Old barn brings back memories, more friggen wires to hold it together. I put grain on the ground after that, not near as much work.
 

·
Registered
Joined
·
18 Posts
Still store about 15000 bushels in 3 old barns, use more of the vac then shovels. I wish I could have just hopper bins, but everytime I think we are going to stop using the barns we add more acres and it starts all over again.
 

·
Registered
Joined
·
3,470 Posts
We still have a steel shovel, I actually prefer it over the aluminum ones for some reason. Had the steel one in the hopper of the pto auger one time going down the road, it fell out and ran over it with the auger, not a mark on it! Try that with fancy new aluminum shovels!!!! lol We used to keep about 5-6000 bushels in a barn, could auger out maybe a couple thousand bushels with a drag auger (not the fancy new hydraulic ones, the good old solid ones that bolted right to the shaft, those were for real men!) then the rest was grain vac with hoses tied to hoses, probably could have carried it out in 5 gallon pails faster. Good times.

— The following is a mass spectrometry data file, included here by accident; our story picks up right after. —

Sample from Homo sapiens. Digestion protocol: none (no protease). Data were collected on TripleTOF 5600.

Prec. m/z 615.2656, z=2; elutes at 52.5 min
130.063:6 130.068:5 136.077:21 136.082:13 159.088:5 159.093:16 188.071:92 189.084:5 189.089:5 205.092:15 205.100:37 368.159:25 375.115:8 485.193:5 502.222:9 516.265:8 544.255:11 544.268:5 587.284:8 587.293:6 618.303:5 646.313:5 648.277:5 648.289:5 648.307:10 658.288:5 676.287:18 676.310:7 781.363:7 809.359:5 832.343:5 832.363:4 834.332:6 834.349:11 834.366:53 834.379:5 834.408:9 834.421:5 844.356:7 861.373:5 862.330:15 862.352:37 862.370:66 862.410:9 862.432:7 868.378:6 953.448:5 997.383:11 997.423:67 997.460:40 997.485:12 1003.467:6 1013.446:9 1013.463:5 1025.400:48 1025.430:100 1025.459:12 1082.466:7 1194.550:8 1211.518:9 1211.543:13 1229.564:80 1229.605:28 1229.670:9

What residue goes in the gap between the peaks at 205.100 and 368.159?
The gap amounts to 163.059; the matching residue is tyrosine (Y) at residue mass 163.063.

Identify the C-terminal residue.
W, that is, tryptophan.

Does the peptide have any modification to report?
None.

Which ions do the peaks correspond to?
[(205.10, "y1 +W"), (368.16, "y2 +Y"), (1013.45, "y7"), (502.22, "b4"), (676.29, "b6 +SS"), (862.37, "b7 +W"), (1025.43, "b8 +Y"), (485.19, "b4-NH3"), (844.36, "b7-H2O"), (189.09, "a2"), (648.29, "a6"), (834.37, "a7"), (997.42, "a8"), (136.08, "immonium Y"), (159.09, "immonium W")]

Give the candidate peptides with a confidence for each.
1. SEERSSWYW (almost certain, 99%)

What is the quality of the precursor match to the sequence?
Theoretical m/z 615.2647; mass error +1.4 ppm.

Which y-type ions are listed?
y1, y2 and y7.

·
Registered
Joined
·
1,156 Posts
Discussion Starter #33
Speaking of some augers being harder to move than others. I have a westfield 7 by 40 engine drive(with the belt that runs the same direction as the auger, around the tube), and that has to be the worst balanced auger ever built. The engine sits way off center, towards the intake end. Then the battery box sits on top of the auger about 6 feet closer to the intake end. Then someone has repaired the bottom end by adding some heavy wall pipe to the outside of the auger tubing.

We have lots of steel scoop shovels around here. Still use them lots, especially for frozen or crusting grain from the recent nasty harvests. Had a young hired helper who preferred the steel scoops.